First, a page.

BACKGROUND OF THE INVENTION When forming sheet material from molten glass it is necessary to increase the viscosity of the molten glass by reducing the temperature thereof in order to maintain the integrity of the newly formed sheet. However, generalized cooling of the sheet has a tendency to produce variations in thickness across the width of the sheet due to diiferential cooling patterns produced by such generalized cooling means. Various attempts have been made in the past to minimize the thickness variations by supplementing the general cooling means with various forms of localized cooling media such as open-ended air tubes, water cooled, pipes, and individual containers for the circulation of fluids. However, these approaches have not been entirely satisfactory since the open-ended air tubes produce undesirable chimney-like air currents upwardly along the newly formed sheet material, which induce additional thickness varia tions. Water cooled pipes also have a tendency to induce air drafts which produce temperature gradients along the extent of their flow path as they extract heat from the molten material forming the sheet. Containers for circulating fluids are not only plaqued with a temperature differential between the inlet and outlet ends, but also the partitions or wall members forming each individual container function as heat sinks and produce objectionable cooling in such localized areas along the sheet, adversely affecting its thickness distribution.

The present invention obviates the problems heretofore encountered in providing localized cooling of molten material forming glass sheet by utilizing a plurality of individually controlled air jets or streams positioned within an unobstructed closure extending across the width of the sheet adjacent to the point of draw.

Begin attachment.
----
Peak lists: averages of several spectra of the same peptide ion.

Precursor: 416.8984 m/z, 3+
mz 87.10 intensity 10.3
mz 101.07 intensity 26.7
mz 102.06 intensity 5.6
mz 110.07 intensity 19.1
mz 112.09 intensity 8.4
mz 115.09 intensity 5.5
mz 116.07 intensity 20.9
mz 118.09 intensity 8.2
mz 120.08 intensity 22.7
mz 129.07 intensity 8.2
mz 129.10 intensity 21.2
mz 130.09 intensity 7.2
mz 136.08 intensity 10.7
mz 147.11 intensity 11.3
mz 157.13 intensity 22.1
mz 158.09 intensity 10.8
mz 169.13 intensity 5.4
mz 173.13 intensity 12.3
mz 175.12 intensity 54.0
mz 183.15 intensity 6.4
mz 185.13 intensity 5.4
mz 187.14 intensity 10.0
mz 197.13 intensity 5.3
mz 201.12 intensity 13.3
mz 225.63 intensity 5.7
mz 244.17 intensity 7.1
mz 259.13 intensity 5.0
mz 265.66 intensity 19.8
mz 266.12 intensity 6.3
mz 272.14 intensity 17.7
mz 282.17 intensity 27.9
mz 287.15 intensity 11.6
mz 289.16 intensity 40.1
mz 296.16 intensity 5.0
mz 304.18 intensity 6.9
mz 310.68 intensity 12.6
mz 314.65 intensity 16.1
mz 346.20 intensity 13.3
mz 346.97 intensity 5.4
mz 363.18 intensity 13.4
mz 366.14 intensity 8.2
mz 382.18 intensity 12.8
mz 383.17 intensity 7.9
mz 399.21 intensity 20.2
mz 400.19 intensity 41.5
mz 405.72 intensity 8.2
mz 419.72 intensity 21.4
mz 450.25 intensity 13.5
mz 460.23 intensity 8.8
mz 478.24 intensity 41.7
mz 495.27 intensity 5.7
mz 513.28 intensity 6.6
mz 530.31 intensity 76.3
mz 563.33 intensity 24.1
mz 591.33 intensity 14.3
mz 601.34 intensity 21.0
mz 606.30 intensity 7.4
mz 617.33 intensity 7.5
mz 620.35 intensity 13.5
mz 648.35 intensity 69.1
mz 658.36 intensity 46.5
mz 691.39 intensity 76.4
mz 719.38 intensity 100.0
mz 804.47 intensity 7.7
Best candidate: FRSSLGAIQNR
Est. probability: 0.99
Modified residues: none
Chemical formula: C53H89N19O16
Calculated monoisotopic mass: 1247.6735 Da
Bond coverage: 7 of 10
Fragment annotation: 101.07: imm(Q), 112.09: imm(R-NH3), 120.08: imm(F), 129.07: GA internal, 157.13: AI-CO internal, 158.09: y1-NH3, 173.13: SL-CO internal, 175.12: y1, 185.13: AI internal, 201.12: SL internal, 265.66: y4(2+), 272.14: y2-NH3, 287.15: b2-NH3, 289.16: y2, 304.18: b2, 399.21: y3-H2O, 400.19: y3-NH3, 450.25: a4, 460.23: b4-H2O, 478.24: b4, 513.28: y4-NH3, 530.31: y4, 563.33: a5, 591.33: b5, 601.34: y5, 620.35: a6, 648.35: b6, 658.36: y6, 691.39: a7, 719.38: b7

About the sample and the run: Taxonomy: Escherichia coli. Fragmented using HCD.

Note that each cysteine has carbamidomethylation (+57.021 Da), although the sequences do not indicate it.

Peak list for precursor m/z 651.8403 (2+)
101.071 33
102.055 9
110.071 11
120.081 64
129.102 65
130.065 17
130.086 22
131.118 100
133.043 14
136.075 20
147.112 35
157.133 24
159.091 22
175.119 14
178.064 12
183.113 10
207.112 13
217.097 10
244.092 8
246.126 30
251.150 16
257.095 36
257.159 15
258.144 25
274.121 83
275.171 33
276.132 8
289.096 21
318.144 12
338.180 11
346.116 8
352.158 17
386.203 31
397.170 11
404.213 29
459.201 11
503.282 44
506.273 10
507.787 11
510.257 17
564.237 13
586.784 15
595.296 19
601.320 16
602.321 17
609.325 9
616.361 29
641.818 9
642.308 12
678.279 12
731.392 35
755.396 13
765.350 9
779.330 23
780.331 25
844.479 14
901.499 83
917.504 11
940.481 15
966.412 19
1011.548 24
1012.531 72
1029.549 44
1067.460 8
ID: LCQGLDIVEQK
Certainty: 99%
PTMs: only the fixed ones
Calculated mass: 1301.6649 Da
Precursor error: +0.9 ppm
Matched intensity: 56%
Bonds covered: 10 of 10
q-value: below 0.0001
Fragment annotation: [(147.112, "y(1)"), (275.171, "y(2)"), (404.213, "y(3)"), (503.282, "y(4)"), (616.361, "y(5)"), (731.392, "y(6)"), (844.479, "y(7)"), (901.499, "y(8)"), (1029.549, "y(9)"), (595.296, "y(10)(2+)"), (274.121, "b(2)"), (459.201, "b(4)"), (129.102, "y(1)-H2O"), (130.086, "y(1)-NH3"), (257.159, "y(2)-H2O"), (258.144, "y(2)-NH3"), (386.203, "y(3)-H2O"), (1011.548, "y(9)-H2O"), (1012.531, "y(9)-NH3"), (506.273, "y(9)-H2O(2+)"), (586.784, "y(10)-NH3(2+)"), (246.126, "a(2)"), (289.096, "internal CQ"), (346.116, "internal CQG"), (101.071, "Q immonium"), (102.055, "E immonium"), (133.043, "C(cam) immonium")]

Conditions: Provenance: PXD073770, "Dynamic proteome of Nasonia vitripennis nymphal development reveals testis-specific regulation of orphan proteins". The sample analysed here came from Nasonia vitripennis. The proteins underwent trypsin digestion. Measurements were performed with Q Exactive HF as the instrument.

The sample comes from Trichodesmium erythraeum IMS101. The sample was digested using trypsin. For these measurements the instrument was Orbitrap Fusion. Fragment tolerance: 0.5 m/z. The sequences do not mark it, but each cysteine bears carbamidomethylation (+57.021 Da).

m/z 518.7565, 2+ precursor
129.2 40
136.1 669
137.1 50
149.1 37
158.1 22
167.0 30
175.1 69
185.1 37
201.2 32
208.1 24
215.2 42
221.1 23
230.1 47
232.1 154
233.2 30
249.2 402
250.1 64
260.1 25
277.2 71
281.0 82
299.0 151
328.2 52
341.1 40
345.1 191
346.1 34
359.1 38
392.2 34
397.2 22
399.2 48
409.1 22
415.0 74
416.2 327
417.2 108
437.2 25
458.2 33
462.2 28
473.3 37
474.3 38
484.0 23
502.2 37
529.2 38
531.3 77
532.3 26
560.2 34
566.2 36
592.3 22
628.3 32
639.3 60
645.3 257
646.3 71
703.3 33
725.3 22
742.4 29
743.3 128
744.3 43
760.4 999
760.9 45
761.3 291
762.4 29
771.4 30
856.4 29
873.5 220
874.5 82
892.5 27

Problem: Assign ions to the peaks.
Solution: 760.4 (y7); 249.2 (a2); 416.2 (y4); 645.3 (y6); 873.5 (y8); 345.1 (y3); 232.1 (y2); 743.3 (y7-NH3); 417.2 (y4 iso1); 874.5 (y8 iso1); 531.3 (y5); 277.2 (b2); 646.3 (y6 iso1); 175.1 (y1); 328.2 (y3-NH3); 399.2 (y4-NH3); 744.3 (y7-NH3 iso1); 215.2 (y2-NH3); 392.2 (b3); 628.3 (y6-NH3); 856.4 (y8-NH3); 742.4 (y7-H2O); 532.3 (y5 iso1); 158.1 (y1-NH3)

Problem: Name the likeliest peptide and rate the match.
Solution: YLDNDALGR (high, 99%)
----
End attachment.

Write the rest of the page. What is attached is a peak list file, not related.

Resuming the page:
SUMMARY OF THE INVENTION The improved temperature control system of the present invention includes a housing or closure positioned on opposite sides of newly drawn glass sheet adjacent to the molten material from which the sheet is drawn, and preferably near the point of draw. Each housing has a continuous or uninterrupted front wall facing the molten material forming the sheet, and extending across the Width thereof. A plurality of fluid conduit tubes or air jets are positioned in an equally spaced apart arrangement across the width of each housing, with outlet end portions of such tubes positioned within a row adjacent the back surface of the front wall. Each fluid conduit or air jet is provided with means for individually controlling the flow 3,682,609 Patented Aug. 8, 1972 therethrough and may be moved laterally toward and away from the back surface of said front wall so as to vary the width of the localized effect produced by the fluid discharged against such surface by each conduit. Preferably the fluid conduits in the opposing housing members are offset laterally with respect to each other so that the cooling effect produced by the conduits on one side of the newly formed sheet will be operative in localized areas intermediate the controlled areas on the opposite side of the sheet, so as to obtain more precise temperature control and therefore thickness uniformity across the width of the sheet.